"I don't know if this fits the bill, but I'll share anyway. The last three years my friends have treated me by paying for airline tickets so I could come and spend holidays with them. I'm retired and disabled and having a hard time making ends meet, and we all live in different places now. This year it was Thanksgiving in Las Vegas, same as last year, and 2014 brought me to Florida for Christmas. The most amazing part is that these are not my family but relatives of my friend, Mary, who had college Spanish with my roommate Sue in 1972. We have stayed friends since then, with marriages and deaths and births in between. They have become my family and have brought me into theirs and I so value them for it. Thanks for letting me share that." — Pat Martin

15. Cherries that never miss a Christmas

"My mom always gave me a wrapped box of chocolate covered cherries every Christmas. The first Christmas without her, my daughter wrapped a box of the same candy and put 'from Mom' on the tag. Of course there were many tears but I felt her presence, which was the best present ever. It's been 12 years and my daughter never forgets my candy. I can't open it until everyone leaves." — Mary Lou Keith

This holiday season, let's remember that it truly is the thought that counts.

From hours and hours painstakingly creating a perfectly imperfect homemade present, to going the extra mile for a sibling when it really counts, you showed us that the love behind a great gift can stay with us forever. That's what keeps the holidays so merry and bright.

We also asked you about the best gift you ever gave (spoiler alert: your answers were equally beautiful). You can read that article here.

Connections Academy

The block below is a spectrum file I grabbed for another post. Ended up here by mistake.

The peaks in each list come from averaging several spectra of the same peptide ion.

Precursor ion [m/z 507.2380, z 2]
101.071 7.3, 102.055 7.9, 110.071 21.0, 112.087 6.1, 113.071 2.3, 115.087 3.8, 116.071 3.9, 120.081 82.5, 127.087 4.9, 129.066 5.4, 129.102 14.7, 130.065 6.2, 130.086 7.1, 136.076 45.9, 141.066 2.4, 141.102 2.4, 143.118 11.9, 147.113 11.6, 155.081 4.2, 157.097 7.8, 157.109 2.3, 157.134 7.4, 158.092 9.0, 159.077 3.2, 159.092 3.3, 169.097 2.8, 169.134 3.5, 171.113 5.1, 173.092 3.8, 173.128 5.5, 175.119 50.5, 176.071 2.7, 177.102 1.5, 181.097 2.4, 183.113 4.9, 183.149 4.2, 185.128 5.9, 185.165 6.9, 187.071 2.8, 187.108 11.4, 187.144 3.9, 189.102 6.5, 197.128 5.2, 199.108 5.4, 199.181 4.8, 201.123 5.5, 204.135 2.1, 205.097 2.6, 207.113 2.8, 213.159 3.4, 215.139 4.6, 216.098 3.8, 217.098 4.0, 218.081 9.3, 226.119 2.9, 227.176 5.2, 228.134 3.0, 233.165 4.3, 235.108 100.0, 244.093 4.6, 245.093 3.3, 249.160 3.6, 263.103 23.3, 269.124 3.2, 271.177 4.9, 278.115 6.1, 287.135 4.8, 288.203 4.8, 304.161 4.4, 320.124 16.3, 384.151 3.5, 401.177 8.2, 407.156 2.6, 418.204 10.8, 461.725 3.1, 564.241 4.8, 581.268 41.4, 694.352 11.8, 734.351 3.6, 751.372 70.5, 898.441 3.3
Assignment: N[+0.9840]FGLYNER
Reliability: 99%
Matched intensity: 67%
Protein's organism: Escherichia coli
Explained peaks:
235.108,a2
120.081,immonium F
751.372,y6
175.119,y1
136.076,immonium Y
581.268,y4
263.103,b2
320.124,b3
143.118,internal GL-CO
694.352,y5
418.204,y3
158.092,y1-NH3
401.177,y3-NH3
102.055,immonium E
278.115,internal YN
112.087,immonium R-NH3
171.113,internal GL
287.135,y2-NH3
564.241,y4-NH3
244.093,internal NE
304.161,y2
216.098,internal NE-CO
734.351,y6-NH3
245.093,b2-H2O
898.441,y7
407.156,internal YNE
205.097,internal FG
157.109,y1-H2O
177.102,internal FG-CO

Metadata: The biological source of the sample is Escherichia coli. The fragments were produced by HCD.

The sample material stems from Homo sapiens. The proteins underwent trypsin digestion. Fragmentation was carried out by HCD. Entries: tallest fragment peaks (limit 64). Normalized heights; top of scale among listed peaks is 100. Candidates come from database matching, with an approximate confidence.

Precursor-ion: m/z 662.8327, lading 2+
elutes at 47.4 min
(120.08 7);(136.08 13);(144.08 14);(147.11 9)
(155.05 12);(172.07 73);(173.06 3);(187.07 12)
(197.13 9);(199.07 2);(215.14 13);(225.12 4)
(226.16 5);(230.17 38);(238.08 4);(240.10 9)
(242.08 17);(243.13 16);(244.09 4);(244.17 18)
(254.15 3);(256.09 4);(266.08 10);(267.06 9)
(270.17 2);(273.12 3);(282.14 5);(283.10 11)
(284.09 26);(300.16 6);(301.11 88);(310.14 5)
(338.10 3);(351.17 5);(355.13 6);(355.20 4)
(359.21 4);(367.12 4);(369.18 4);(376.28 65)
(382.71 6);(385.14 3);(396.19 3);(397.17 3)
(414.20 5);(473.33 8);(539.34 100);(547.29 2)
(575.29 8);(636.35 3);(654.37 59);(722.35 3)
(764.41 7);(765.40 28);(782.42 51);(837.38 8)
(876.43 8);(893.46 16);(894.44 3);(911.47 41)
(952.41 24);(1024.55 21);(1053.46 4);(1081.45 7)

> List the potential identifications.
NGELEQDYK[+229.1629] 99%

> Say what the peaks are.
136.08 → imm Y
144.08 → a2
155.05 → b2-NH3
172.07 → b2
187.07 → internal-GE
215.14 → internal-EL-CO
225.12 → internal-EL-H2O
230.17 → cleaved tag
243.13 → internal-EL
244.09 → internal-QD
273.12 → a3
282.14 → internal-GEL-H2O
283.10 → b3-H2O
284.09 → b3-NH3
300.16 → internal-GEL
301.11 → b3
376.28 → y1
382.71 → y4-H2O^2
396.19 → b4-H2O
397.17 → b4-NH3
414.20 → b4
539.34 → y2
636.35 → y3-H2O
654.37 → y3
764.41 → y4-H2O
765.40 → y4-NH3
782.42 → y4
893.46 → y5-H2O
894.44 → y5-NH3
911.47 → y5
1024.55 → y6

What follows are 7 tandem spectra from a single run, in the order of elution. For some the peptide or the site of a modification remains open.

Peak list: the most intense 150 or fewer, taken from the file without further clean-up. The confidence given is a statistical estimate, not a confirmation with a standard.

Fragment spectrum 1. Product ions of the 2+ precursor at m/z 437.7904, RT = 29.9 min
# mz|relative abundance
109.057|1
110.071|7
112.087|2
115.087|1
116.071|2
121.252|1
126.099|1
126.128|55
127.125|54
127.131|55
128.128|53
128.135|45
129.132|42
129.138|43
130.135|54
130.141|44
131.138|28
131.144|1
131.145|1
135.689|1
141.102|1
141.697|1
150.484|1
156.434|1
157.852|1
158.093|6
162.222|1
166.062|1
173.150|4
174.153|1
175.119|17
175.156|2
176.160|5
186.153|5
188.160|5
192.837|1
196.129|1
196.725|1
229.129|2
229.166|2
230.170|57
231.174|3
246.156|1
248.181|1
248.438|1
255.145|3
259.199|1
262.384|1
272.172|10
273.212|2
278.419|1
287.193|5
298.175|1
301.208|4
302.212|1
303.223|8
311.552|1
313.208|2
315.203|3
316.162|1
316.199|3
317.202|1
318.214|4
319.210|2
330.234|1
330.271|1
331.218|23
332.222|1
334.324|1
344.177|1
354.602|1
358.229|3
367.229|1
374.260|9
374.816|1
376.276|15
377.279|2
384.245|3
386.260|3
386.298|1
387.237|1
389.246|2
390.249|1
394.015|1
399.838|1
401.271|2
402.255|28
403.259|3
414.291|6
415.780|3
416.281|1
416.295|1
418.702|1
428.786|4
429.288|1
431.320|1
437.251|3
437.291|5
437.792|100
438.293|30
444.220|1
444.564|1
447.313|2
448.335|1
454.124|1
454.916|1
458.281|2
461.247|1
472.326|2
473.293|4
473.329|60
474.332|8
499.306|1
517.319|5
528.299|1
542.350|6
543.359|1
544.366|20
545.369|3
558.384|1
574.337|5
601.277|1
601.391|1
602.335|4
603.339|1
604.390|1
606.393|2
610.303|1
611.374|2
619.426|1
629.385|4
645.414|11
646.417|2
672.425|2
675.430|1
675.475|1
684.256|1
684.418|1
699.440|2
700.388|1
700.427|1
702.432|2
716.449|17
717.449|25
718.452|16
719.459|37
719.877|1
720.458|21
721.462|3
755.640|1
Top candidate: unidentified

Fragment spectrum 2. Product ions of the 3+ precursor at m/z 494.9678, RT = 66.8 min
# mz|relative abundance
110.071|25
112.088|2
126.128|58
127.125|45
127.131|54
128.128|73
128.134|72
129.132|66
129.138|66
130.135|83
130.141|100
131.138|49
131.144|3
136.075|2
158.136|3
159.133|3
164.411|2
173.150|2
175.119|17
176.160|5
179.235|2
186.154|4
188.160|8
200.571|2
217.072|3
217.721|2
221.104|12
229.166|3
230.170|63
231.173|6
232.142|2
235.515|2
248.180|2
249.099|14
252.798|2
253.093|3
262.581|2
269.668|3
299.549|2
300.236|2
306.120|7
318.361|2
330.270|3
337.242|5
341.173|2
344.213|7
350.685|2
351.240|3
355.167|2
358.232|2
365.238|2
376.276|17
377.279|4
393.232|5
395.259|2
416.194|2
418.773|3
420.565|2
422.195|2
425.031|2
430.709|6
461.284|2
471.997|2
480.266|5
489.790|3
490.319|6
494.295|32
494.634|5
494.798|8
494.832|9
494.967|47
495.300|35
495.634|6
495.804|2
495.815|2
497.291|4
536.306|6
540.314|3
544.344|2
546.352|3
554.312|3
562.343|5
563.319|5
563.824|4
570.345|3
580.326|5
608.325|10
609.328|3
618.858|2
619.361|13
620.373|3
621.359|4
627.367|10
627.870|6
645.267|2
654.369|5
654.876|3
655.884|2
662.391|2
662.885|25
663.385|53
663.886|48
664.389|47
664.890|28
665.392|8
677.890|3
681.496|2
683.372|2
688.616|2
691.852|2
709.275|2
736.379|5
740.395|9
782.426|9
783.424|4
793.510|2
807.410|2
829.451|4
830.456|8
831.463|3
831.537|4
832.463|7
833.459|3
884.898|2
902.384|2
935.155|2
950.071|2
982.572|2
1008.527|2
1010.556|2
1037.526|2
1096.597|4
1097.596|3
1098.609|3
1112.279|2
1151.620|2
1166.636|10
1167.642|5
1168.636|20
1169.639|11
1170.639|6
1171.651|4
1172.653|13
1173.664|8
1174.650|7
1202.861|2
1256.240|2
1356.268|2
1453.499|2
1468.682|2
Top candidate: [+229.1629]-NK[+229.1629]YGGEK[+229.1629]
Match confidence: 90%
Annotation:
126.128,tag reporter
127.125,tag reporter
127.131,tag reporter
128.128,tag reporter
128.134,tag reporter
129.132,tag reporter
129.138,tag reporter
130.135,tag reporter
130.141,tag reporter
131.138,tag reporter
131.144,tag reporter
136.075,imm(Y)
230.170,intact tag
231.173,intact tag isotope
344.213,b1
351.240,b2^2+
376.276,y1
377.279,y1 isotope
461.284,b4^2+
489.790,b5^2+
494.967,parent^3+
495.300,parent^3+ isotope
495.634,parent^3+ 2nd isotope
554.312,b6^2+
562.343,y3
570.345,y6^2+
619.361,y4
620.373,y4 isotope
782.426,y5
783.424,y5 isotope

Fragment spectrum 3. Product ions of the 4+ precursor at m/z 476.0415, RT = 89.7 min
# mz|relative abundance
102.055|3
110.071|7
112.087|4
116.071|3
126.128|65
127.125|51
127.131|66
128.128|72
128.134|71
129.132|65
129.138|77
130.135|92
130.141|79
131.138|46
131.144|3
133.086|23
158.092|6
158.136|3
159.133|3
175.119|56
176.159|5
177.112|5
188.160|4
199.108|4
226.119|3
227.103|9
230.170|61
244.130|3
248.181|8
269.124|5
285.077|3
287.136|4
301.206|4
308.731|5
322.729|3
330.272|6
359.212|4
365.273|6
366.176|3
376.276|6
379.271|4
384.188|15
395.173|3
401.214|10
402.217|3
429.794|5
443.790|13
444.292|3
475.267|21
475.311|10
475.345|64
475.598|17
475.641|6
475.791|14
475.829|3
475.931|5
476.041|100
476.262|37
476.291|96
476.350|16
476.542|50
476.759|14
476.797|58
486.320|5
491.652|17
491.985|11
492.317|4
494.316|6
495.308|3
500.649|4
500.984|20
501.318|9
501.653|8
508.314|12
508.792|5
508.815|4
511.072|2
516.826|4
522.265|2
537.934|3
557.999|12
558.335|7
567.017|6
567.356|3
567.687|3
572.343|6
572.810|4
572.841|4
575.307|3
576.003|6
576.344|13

Wylee Mitchell is a senior at Nevada Connections Academy who started a t-shirt company to raise awareness for mental health.

True

Teens of today live in a totally different world than the one their parents grew up in. Not only do young people have access to technologies that previous generations barely dreamed of, but they're also constantly bombarded with information from the news and media.

Today’s youth are also living through a pandemic that has created an extra layer of difficulty to an already challenging age—and it has taken a toll on their mental health.

According to Mental Health America, nearly 14% of youths ages 12 to 17 experienced a major depressive episode in the past year. In a September 2020 survey of high schoolers by Active Minds, nearly 75% of respondents reported an increase in stress, anxiety, sadness and isolation during the first six months of the pandemic. And in a Pearson and Connections Academy survey of US parents, 66% said their child felt anxious or depressed during the pandemic.

However, the pandemic has only exacerbated youth mental health issues that were already happening before COVID-19.